Somehow, Leopold managed to sell himself as a great humanitarian in the midst of all this, and convinced several countries to acknowledge and agree with his claim to the Congo, drawing up lines and divisions.  Leopold set up fake corporations and groups that led to him being in charge of the colony.  As a result, Belgium wasn't involved per se: the colony reported directly to Leopold, not to the King of Belgium or the country of Belgium (eventually Leopold would put a clause in his will making Belgium his heir to the colony, though this too was calculated, and there were a few changes to this before his death).  Leopold exploited the Congo and made the profit, though he would never set foot in his colony.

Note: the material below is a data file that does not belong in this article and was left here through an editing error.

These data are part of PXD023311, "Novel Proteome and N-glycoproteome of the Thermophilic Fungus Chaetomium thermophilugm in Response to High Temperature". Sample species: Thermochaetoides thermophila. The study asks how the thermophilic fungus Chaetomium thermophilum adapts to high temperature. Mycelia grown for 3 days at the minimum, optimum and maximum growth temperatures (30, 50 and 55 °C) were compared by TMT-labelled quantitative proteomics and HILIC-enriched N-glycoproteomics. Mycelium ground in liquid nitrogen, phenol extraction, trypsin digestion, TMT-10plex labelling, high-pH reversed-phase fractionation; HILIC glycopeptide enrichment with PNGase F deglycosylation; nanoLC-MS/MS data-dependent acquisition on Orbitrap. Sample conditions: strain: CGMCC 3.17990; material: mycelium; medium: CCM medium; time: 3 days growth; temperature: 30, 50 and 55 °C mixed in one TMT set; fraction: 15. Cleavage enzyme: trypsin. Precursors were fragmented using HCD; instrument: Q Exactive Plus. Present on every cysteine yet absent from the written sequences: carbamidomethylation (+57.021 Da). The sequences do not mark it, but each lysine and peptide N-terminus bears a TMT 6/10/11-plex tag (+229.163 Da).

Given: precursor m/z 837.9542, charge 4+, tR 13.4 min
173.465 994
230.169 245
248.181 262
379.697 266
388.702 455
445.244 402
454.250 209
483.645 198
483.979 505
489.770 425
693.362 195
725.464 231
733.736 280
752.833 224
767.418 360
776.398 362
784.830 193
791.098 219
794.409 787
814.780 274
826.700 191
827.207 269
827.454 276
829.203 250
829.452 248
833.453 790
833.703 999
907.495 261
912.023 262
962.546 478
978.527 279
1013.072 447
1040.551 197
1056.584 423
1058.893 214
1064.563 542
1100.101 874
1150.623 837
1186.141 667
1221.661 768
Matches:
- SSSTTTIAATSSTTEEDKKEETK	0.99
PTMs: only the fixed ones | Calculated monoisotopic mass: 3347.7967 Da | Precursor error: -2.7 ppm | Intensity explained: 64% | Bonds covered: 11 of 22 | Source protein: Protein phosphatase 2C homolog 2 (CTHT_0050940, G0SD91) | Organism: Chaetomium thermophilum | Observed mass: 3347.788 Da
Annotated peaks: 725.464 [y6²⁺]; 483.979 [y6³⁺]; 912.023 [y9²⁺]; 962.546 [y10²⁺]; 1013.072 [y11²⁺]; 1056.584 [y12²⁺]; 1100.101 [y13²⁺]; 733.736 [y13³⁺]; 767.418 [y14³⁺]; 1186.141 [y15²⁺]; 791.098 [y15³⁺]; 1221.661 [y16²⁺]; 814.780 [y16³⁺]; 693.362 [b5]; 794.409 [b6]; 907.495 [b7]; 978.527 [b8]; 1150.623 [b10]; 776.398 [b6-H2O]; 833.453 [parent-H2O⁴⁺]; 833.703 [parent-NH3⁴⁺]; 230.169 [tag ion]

Hochschild describes the brutal ways Leopold's agents exploited the Africans of the Congon region, including enforced servitude as porters, the ivory trade, and finally the rubber trade.  To motivate villagers to search and harvest wild rubber vines, agents would take women and children hostage, and not feed or release them until the quotas had been met.  There were some rebellions but they proved unsuccessful.  While there were missionaries in the area, only a few spoke out.  Others would offer witness later after others had already gotten the ball rolling.  Some of the first men to speak out were two African-American men but they didn't receive much notice, especially the first one, due to their own skin color.